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Help please! Lateral heel strike with dorsiflexed hallux

Discussion in 'Biomechanics, Sports and Foot orthoses' started by ellesbelles1990, May 5, 2013.

  1. ellesbelles1990

    ellesbelles1990 Welcome New Poster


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    I had a runner come in to my surgery the other day. He was complaining of pain around the styloid process when running and for about a week after the run. On further examination there was bruising and inflammation along the course of the peroneous brevis and pain on palpation. No medical history other than a previous lateral ankle sprain on the foot in question.

    MSK assessment: NAD non weight bearing. When walking very heavy lateral heel strike with wear and callus build up on the 2nd met. The hallux is extremley dorsiflexed so much so that it causes holes in most of the pt's shoes. When standing there is slight pronation.

    I have suggested rest, ice and stretching/strengthening for the acute injury as the calf muscles were very tight. Provisionally I have provided an orthotic with a 3 degree lat heel wedge and a 1st met cut out.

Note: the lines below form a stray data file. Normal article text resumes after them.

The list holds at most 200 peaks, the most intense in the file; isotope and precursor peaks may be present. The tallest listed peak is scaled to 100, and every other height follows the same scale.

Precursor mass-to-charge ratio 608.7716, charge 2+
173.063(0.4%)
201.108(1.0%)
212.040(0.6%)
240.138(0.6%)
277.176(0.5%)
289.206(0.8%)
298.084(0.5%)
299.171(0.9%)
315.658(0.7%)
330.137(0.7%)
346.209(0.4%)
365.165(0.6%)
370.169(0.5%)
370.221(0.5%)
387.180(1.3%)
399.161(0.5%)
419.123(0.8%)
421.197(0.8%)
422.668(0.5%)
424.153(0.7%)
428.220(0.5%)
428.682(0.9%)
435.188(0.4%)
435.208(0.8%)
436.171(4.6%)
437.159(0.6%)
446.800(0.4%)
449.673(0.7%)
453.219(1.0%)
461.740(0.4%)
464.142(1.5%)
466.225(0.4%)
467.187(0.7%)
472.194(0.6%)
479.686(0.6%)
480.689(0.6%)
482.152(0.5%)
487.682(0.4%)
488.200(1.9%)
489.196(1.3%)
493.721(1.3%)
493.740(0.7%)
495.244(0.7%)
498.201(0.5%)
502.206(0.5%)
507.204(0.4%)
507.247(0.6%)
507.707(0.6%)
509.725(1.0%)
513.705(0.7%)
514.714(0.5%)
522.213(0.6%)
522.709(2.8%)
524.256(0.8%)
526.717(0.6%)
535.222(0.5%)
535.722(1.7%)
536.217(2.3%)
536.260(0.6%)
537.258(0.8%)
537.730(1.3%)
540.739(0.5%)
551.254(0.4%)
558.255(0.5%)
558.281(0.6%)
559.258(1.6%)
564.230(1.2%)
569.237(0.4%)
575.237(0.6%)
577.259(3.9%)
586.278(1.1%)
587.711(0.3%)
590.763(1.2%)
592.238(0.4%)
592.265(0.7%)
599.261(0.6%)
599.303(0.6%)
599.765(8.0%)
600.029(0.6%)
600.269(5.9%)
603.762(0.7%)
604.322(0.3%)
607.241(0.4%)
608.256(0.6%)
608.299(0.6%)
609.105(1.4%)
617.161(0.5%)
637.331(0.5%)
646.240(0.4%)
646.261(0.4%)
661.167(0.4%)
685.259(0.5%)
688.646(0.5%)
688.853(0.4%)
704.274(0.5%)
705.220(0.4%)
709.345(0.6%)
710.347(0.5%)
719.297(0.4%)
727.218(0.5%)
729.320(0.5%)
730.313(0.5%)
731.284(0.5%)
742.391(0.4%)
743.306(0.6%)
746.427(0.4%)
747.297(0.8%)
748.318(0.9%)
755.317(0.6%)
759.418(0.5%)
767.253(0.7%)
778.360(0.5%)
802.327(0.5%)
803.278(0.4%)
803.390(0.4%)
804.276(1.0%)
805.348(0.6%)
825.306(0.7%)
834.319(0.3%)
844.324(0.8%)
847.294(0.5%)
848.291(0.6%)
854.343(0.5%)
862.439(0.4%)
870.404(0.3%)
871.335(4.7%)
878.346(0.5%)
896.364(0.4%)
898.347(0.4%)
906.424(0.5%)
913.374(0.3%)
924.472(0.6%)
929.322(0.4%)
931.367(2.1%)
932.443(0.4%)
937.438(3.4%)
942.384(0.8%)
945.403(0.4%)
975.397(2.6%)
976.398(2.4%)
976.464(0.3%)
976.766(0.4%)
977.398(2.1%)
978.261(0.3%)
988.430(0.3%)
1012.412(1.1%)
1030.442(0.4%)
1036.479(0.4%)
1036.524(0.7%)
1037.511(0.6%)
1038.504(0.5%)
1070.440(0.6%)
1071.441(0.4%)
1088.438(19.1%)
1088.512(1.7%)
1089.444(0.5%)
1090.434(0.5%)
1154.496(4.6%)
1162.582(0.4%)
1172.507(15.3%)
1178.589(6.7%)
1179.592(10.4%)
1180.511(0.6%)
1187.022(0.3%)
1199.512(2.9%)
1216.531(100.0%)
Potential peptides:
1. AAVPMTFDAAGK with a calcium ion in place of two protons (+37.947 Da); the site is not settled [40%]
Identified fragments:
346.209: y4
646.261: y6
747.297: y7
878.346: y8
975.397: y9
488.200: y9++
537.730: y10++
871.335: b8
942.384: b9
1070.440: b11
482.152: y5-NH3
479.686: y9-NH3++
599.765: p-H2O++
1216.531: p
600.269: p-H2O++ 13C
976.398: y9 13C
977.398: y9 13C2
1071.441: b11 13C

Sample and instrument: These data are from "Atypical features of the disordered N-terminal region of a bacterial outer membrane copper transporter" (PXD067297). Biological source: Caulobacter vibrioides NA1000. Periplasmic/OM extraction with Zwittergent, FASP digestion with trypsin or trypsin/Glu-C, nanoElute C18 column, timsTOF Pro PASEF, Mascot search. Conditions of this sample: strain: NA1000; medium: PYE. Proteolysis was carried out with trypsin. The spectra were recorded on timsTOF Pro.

I was just wondering if any one had any ideas on the matter. All comments welcome. This is my first post so please be kind.
     
  2. alwinliew

    alwinliew Member

    Hi, what were the supination resistance and STJ axis location?

    Alwin
     
  3. alwinliew

    alwinliew Member

    Putting 3degs lat heel wedge might be a good idea to reduce the tension on the peroneal brevis.. and of course, it's good to have rest, ice, stretching/strenghtening exercise. If you haven't check for Supination resistance test and STJ axis location, it might be a good idea to do so.

    Alwin
     
  4. efuller

    efuller MVP

    Elle,
    What caused the bruising? With that description I'd immediately think that there might be a ruptured peroneus brevis. Was there? (Results of muscle testing) Any thing else in gait? (Late stance phase pronation, limp?) Why the callus sub 2nd? (Long 2nd mobile 1st?) What happens to the hallux in static stance, non weight bearing? Are the extensor tendons visible?

    Did you see the thread on how to present a patient? It's really hard to give advice with the amount of information you've given us.

    Eric
     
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